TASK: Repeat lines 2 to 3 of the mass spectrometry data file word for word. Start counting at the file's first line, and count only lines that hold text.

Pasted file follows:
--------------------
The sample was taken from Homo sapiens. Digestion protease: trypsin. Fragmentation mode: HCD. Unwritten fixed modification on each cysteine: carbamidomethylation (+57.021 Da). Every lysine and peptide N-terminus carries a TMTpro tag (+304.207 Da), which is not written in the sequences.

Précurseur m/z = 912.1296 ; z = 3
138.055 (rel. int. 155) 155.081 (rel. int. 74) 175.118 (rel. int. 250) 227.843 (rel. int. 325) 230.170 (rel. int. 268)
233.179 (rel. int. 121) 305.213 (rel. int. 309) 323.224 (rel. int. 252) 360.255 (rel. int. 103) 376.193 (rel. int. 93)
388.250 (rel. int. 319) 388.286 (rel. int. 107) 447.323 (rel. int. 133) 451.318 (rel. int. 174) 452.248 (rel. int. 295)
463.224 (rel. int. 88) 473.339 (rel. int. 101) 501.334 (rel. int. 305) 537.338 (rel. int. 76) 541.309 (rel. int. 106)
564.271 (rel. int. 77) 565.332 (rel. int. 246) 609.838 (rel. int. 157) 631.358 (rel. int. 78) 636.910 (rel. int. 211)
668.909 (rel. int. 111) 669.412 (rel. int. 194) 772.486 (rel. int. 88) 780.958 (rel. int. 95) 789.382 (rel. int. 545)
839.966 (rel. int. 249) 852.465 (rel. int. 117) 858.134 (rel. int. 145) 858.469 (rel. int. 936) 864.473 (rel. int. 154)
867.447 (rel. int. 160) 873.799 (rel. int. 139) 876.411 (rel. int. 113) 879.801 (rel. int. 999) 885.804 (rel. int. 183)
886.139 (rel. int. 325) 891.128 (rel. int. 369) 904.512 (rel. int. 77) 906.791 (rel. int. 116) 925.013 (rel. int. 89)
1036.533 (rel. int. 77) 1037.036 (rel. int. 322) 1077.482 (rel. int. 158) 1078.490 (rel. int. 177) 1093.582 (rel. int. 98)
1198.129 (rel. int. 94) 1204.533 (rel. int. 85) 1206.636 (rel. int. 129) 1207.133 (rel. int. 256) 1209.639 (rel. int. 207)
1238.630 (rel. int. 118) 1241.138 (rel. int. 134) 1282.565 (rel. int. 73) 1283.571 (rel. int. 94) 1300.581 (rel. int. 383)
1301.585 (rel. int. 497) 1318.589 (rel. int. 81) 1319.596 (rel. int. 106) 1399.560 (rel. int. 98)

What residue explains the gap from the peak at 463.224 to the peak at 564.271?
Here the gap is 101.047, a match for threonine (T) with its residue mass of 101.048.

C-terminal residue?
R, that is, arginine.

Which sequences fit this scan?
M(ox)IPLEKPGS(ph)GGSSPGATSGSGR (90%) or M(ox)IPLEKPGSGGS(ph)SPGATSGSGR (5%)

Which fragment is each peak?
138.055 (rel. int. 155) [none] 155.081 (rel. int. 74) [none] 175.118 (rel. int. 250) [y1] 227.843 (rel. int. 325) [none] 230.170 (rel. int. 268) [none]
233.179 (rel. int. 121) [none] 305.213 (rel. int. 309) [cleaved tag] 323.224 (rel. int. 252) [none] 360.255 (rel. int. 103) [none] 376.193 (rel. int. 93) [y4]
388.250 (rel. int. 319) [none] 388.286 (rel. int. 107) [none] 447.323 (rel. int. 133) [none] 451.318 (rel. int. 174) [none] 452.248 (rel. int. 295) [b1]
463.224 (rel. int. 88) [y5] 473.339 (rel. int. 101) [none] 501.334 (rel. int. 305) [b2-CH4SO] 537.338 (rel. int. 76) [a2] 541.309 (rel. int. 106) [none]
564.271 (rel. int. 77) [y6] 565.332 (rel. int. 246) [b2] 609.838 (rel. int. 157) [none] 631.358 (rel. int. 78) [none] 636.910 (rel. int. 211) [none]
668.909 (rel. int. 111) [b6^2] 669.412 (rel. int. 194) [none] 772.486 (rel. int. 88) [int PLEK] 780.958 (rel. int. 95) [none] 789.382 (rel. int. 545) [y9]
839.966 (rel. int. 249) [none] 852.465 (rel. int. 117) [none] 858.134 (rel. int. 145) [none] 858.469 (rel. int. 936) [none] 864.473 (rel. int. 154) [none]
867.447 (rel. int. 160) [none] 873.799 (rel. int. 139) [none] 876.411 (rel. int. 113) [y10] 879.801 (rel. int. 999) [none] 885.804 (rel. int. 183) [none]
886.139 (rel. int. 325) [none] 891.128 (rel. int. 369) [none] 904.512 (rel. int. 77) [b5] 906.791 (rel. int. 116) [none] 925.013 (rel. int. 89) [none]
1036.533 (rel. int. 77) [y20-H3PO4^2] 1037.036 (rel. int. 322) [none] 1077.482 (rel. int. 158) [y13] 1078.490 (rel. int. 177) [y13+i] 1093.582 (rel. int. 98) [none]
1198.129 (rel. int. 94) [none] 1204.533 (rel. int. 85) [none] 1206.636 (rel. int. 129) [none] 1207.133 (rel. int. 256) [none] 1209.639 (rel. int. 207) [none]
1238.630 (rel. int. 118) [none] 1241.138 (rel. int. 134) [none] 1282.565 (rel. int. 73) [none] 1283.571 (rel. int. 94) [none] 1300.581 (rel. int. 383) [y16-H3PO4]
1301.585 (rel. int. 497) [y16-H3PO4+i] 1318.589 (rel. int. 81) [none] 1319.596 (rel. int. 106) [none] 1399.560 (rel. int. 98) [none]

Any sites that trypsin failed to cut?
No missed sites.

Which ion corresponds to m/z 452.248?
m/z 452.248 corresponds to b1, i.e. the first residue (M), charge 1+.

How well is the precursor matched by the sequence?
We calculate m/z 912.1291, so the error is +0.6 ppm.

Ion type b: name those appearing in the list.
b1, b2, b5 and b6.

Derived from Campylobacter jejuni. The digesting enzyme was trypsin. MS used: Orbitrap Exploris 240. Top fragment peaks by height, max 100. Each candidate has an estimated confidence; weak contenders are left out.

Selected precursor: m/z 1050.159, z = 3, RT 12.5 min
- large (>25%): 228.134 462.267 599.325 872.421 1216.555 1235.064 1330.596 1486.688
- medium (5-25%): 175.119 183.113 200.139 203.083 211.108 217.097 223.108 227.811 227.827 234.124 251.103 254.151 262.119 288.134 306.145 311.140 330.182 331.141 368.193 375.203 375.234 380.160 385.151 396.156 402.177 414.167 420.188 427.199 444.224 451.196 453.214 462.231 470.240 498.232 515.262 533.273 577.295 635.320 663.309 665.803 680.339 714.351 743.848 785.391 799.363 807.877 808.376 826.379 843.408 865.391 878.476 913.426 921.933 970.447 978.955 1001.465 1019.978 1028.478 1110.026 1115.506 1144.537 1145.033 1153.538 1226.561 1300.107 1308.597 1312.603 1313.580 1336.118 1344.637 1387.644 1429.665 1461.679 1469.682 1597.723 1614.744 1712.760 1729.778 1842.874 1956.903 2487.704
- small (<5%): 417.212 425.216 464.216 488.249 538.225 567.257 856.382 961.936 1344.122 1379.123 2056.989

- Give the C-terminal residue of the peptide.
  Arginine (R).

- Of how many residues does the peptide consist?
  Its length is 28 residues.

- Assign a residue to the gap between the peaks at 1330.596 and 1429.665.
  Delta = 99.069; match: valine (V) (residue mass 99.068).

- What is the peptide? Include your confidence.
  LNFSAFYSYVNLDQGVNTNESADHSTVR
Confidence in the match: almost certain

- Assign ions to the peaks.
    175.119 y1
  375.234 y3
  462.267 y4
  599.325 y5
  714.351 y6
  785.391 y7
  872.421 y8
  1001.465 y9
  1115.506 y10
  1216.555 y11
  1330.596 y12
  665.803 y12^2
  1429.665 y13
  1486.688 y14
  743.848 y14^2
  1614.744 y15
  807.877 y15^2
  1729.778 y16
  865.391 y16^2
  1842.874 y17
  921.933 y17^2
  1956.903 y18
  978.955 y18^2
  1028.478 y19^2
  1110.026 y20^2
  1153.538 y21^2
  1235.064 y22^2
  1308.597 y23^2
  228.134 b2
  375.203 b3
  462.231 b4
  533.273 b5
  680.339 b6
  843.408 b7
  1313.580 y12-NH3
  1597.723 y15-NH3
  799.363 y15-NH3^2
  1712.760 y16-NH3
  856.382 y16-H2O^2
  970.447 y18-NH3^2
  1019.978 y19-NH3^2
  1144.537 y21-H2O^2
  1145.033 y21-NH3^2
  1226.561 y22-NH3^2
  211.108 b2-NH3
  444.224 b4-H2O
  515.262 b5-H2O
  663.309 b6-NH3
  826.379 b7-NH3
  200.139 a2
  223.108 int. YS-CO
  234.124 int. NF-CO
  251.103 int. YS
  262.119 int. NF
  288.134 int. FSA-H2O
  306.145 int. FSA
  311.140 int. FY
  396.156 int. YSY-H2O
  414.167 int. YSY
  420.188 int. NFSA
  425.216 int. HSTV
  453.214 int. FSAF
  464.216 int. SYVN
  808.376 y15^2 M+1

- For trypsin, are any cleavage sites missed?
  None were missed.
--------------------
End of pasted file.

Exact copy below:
Précurseur m/z = 912.1296 ; z = 3
138.055 (rel. int. 155) 155.081 (rel. int. 74) 175.118 (rel. int. 250) 227.843 (rel. int. 325) 230.170 (rel. int. 268)